He’s affable, charming and seems to be getting things done. Setti Warren is running for second term as mayor of Newton. He is on a mission, he says, of building a sustainable, livable community, a model city for the 21st century. In the preliminary, he beat challenger Ted Hess-Mahan by a more than three-to-one margin, earning the support of 69 percent of voters in a four-person, low-turnout primary.
Hess-Mahan is also on the ballot for reelection to the Ward 3 aldermanic seat he has held
for a decade. With the odds so clearly against him in his bid for mayor, is Hess-Mahan just on an ego trip? I don’t know him well enough to answer that. But no matter how popular the incumbent is, Hess-Mahan is performing a service by highlighting issues he considers important. None of those issues warrants turning the mayor out of office, but the community still needs to know about them.
Warren is proud of charting a sound fiscal course, negotiating contracts with municipal unions that, he says, will save the city $200 million over five years. He says the city has also saved $23 million from zero-based budgeting and is on track to reduce energy consumption by 20 percent by 2020. A new capital plan is in place. At a meeting in his office, I asked if he would be staying long enough to oversee the implementation of these capital projects. “Yes,” he said, laughing heartily. (There are Newton residents who are still ticked off that he ran briefly for U.S. Senate just 14 months into his first term.)
Last spring, the electorate was satisfied enough with the Warren administration to pass a Prop 2 ½ override for schools and other pressing needs. He says he won’t be going back for another override “for the next five years.” He calls attention to “an unprecedented amount” of infrastructure work, especially on roads and sidewalks. “Newton’s being rebuilt as we speak,” he said in a recent interview in his office. Warren’s vision is predicated on looking at how the city’s 13 villages work in terms of housing, transportation, infrastructure, schools and human services.
Few cities have funded their post-employment benefits, like lifetime health coverage. Hess-Mahan has challenged the Mayor for failing to address adequately Newton’s $600 million unfunded liability. It’s his top priority. Hess-Mahan’s solution would be negotiating with unions to contribute half of their health insurance premiums and raise the age threshold for achieving lifetime coverage. Warren explains that he has, for the first time, set aside $23 million, much through renegotiated union contracts. Half a million has been put into a dedicated trust fund.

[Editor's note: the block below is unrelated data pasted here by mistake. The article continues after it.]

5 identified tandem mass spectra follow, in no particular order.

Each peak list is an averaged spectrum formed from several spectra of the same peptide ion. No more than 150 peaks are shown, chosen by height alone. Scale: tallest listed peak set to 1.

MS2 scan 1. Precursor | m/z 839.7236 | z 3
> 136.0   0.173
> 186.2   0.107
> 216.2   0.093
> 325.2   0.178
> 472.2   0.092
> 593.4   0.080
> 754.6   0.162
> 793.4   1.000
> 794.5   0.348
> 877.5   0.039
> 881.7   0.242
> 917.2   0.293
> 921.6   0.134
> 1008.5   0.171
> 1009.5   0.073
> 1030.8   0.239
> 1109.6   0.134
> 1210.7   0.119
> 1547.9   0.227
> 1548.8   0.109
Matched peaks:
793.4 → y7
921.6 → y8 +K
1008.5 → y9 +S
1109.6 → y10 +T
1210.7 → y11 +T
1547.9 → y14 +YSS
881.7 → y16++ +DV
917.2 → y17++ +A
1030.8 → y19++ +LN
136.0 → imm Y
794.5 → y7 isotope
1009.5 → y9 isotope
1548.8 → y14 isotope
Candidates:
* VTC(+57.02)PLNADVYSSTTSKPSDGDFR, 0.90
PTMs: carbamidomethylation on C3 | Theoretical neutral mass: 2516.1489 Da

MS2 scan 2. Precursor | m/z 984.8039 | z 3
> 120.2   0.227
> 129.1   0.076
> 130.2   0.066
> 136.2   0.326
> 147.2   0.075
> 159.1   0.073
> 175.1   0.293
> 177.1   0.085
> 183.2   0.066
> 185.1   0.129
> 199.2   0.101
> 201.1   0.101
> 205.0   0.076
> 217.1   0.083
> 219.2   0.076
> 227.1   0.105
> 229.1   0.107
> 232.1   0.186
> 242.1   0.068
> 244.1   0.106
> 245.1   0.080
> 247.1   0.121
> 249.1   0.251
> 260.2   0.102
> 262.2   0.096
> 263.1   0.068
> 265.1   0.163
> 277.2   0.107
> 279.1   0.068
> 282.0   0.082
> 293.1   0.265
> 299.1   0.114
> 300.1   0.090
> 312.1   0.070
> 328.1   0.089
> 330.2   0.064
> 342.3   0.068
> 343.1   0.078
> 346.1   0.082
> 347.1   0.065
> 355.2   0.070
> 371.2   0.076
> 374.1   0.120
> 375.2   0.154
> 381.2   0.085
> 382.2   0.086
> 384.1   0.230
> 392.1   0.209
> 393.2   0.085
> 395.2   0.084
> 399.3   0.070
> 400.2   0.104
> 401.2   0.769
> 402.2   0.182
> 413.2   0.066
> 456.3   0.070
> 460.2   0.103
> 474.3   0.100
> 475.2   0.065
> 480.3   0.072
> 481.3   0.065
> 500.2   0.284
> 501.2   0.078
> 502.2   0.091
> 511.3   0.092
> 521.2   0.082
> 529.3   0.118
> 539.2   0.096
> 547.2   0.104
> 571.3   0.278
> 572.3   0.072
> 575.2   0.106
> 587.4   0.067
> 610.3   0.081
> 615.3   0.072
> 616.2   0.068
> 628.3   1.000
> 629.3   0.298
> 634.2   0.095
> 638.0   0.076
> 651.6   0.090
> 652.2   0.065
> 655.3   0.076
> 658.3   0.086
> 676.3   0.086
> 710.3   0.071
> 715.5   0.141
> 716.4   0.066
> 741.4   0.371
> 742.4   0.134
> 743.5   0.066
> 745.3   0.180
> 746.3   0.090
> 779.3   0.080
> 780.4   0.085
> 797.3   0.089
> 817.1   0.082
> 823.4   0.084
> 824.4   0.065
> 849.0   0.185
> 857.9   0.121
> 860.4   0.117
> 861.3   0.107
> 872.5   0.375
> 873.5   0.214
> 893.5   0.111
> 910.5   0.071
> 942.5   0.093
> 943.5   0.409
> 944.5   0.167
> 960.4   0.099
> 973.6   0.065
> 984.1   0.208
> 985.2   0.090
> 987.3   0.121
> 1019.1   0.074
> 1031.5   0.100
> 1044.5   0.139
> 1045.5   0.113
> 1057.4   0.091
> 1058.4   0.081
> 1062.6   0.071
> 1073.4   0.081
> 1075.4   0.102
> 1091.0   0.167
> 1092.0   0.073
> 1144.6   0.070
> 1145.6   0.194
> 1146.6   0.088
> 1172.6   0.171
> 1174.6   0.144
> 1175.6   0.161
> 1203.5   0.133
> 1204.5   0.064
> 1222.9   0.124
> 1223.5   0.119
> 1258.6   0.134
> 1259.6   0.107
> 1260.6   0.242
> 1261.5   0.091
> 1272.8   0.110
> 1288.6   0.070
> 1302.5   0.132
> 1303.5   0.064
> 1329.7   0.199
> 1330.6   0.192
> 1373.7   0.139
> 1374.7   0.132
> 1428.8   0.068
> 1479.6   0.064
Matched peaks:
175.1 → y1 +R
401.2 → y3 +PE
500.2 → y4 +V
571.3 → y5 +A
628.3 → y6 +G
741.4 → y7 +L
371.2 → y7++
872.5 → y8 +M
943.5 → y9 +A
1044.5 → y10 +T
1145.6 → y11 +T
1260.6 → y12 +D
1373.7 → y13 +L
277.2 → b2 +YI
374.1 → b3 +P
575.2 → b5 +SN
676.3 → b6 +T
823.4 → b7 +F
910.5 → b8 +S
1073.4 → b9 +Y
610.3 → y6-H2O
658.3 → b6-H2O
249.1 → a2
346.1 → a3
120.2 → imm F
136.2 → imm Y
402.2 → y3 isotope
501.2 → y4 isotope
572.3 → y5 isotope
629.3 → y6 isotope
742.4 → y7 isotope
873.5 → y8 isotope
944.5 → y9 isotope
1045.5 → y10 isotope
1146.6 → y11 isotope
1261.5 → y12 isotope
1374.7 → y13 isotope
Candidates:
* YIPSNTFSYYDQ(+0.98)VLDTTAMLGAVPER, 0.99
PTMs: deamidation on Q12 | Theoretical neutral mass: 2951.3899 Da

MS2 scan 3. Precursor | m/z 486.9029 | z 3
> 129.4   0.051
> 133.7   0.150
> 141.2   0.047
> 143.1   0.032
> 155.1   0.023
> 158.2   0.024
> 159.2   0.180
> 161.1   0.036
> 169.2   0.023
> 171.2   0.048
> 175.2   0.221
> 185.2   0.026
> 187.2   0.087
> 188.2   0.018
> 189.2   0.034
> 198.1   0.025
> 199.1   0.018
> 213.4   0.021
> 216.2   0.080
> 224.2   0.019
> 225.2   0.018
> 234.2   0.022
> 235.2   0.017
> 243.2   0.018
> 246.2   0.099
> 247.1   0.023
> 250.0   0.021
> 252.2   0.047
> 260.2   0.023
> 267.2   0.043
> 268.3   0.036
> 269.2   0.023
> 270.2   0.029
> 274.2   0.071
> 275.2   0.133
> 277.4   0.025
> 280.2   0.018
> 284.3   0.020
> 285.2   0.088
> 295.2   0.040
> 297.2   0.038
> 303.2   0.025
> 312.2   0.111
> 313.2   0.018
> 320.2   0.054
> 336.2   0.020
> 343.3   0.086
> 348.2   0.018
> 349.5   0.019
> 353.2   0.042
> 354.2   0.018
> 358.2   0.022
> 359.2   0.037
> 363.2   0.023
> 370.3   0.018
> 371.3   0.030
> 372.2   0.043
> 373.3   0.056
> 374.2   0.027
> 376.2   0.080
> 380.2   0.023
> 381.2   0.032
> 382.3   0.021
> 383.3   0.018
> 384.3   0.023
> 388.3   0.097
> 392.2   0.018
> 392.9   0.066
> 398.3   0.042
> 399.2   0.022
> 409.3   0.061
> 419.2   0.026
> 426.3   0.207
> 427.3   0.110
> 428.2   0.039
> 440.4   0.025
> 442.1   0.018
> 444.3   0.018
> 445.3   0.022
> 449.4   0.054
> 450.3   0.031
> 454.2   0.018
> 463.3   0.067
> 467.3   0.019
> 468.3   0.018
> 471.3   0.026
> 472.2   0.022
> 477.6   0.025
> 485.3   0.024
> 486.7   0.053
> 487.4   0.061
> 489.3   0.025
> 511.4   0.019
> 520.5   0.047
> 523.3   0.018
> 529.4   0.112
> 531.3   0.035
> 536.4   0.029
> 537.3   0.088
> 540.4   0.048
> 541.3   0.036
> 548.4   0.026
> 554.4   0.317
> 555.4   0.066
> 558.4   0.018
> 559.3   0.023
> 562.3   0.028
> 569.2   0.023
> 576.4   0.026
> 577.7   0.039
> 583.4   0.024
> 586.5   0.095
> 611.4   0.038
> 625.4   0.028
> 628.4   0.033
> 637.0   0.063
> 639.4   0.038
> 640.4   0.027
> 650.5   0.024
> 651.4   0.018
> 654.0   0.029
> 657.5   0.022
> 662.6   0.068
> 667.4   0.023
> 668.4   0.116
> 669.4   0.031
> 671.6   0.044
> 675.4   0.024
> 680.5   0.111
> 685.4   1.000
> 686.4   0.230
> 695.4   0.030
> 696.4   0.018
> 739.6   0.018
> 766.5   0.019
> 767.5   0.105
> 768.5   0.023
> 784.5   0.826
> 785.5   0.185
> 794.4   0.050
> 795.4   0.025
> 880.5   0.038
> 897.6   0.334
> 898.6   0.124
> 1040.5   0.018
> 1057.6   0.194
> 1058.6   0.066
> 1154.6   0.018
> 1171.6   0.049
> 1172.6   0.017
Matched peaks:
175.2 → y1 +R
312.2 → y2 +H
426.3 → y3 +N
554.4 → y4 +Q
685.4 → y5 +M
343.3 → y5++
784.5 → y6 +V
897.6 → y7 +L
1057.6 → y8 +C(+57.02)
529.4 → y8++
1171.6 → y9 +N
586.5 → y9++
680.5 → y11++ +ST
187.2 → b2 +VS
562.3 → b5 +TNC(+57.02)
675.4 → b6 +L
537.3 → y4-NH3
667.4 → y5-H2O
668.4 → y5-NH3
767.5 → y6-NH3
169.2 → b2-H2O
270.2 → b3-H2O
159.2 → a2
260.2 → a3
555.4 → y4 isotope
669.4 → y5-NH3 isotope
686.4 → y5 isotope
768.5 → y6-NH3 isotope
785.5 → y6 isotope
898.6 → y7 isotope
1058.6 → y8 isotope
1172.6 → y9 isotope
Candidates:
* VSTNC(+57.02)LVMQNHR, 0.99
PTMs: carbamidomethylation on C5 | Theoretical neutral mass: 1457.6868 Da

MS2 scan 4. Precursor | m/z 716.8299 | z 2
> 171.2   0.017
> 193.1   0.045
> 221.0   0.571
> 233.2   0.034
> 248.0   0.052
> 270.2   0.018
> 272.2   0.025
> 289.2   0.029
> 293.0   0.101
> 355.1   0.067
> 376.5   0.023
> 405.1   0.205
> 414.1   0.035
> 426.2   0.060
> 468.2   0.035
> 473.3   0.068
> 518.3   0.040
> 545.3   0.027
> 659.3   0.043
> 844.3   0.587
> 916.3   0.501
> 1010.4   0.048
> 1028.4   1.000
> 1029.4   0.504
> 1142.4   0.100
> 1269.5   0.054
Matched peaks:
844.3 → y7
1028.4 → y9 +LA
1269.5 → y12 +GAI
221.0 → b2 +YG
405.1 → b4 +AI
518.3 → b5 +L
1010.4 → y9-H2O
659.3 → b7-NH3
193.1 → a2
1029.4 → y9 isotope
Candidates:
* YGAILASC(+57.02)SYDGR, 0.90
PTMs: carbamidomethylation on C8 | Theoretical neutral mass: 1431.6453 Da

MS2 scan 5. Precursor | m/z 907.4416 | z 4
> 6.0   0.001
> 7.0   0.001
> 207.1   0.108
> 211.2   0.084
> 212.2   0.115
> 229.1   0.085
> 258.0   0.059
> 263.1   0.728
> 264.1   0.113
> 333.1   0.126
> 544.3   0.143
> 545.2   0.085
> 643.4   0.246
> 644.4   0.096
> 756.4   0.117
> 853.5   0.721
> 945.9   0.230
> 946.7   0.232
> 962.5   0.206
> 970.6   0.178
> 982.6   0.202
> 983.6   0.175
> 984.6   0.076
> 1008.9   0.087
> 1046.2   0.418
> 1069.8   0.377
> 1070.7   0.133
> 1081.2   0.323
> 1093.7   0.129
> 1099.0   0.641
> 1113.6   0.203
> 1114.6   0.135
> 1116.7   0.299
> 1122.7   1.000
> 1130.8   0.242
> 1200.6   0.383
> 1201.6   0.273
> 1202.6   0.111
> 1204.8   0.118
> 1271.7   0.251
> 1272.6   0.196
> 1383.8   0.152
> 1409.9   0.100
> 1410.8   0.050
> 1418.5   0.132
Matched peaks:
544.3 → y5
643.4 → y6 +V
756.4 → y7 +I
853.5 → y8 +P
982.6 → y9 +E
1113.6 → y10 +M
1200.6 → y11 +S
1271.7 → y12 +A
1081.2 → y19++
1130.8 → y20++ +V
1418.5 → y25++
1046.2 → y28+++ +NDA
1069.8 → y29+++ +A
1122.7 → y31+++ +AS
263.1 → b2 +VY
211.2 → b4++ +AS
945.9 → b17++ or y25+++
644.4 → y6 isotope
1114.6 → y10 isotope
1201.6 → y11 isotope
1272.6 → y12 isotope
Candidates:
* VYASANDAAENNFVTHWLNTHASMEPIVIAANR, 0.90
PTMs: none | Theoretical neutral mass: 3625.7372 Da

The challenger claims that the pace of creating affordable housing in the city has slowed under Warren. The Mayor responds that, in a city that is 90% built out, you can’t rely on CDBG funds but need a multipronged approach. He takes a long view, urging smart growth, transit-oriented development, an approach the city adopted in its 2007 comprehensive plan. He focuses on targeted development, like Riverside, which will yield 44 units; the Austin Street parking lot mixed use development, yielding another 25 units; and using zoning reform to facilitate two-family and accessory units. He’ll continue leveraging very limited federal money (Community Development Block Grant yields $2 million a year) and will be submitting his own 5-year consolidated five-year plan to HUD during his second term. Warren was very effective in scores of town hall-style community meetings on city finances and later this month plans to start a series of community input meetings, on housing and other issues.
Notwithstanding the importance of getting new revenues, local officials have, with few exceptions, not distinguished themselves responding to local concerns about the negative impacts of development on neighborhoods. When pressed, Hess-Mahan agreed that, in some instances, the mayor and the aldermen have been quick to grab state and federal dollars and rely on post-development mitigation if there are problems. But those mitigation dollars will be too little too late for residents in Waban and Lower Falls about to face the secondary impacts of the Rtes. 9 and 128 Add-a-Lane project and the Riverside development.
Hess-Mahan says that the turnover at City Hall reflects poor leadership and creates low employee morale. Warren says the six percent vacancy rate is average, comparable to other communities. But Hess-Mahan decries “a revolving door in senior management.” Prime example: a five-month vacancy for human resources director. Some Hess-Mahan supporters quietly claim that Warren himself is out of City Hall a lot, rather than being hands-on and immersed in details. Still, Hess-Mahan concedes the administration has made significant improvements in the city during the nearly four years Warren has been mayor.
Hess-Mahan’s issues should prompt informed discussion, and we should all do better at tracking what the city does on housing, finance, department leadership and more. Hess-Mahan deserves credit for focusing attention on them during this whole election cycle. But he hasn’t really woven these disparate matters into a vision for the city and has no unified thematic message to justify electing him. Perhaps that will materialize during his next term on the board.
Asked what “Setti II” will look like, the Mayor restates his goal of building “a livable, sustainable city of the 21st century,” sustainable in long-term finances and energy use, a city hospitable to people of different generations and backgrounds. The only questions is: will people go to the polls to voice their opinion on the city’s direction or will residents signify their approval by staying home?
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